Less than three years later Colorado began it's slow descent in drought. The landscape parched and browned. The grasses, trees and shrubs that had been so full of life and green in 1995 became yellow and lifeless. The vibrant wild green was gone replaced by a pale, sickly green or yellow. How I missed the green of Western Pennsylvania and my first rain-soaked year in Colorado.
When you live in a "high-plains" desert you come to realize that green is the color of life. Without water there is no green. And throughout much of Colorado the environment is only green for short periods of time. Surprisingly, you can become very used to an environment that has little to no green in it.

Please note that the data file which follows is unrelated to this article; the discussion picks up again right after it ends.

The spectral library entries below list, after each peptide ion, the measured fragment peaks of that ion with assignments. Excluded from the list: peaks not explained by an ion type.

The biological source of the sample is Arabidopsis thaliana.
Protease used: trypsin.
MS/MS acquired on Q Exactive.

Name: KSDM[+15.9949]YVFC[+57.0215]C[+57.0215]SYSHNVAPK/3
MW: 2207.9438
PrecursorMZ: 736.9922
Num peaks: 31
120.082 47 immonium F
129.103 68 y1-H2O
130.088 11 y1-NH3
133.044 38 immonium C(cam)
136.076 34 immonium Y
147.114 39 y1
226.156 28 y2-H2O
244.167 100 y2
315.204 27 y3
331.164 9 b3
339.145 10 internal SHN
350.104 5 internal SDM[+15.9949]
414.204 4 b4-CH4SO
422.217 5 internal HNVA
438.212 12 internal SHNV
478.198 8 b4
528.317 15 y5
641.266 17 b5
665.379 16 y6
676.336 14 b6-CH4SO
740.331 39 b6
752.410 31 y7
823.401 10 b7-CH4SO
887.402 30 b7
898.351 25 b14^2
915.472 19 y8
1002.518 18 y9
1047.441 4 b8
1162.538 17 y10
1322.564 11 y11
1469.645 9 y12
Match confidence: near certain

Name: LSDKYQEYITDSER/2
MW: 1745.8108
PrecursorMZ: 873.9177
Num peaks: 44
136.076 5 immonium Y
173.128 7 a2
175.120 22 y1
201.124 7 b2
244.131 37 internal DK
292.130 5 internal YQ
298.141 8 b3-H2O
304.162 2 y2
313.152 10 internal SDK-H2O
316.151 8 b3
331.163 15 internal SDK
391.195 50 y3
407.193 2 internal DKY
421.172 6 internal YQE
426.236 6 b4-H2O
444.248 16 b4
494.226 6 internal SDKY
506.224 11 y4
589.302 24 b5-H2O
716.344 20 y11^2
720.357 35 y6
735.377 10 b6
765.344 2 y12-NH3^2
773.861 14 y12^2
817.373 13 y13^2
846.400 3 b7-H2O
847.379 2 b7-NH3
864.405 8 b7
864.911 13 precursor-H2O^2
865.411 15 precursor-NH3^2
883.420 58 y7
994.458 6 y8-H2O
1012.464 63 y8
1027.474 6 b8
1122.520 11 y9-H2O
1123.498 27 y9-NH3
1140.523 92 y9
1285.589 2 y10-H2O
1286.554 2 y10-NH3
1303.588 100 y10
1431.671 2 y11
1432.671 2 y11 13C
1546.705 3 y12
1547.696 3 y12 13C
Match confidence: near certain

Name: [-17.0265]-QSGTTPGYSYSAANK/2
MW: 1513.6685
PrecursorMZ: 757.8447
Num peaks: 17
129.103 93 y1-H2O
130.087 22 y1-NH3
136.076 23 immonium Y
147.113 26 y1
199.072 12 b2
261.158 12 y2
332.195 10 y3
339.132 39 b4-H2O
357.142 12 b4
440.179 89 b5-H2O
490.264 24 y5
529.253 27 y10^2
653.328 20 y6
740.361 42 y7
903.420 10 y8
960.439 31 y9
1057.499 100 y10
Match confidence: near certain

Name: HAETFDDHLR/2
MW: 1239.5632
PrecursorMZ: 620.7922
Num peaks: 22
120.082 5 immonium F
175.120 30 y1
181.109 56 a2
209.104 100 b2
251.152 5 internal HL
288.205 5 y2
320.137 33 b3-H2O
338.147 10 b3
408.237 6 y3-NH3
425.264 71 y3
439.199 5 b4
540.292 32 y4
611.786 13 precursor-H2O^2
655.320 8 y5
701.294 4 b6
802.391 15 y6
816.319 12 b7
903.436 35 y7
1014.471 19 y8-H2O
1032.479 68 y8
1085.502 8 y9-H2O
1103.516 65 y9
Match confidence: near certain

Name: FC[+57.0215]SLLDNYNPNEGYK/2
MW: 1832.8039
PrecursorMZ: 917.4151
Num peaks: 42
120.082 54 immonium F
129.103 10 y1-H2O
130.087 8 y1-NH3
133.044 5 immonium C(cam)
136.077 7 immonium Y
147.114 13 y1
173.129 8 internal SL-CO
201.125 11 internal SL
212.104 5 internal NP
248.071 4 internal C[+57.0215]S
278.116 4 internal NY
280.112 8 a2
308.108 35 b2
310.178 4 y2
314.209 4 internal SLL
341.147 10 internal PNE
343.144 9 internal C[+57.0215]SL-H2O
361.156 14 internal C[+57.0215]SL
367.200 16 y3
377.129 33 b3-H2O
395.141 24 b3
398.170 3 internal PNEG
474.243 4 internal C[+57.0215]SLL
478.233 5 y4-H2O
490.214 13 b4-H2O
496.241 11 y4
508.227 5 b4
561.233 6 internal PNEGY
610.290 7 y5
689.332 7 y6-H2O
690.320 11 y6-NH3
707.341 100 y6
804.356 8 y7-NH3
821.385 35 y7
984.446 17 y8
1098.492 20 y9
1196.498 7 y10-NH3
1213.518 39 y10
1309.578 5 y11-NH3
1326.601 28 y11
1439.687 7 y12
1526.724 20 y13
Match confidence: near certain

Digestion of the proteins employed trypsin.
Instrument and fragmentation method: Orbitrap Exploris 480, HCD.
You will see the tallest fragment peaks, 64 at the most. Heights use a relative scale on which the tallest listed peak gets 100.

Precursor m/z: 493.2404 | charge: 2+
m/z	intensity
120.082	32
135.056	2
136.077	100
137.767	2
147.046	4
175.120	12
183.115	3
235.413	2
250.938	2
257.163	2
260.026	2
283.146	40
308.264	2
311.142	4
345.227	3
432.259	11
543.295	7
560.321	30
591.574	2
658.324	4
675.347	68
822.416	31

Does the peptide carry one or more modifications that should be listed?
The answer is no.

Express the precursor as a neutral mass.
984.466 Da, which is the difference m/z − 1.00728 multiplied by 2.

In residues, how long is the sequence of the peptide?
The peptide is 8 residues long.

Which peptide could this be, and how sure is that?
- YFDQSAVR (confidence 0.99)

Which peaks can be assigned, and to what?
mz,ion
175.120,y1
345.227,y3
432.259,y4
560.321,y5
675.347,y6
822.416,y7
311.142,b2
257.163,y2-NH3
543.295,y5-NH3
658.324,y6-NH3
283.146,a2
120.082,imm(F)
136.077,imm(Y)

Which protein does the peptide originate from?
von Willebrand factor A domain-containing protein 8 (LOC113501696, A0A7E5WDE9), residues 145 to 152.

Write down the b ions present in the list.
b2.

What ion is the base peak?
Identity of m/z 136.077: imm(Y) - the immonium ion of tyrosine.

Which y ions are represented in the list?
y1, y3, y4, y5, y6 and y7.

I do hunger for that deep green that you can only find in damp, humid climates. When I travel back to my home state during the spring and summer, one of the first things I notice is the green of all the vegation. Frequently when I fly into my old home town of Pittsburgh during the months from April to September the sky will be cloudy and grey. As you break through the clouds your vision is immediately drawn to the "greenness" of everything. The spell it casts upon me hypnotizes me and brings back memories of countless childhood days wandering through the forest behind my house in Norvelt, Pennsylvania.
To me green will always mean life and vibrancy!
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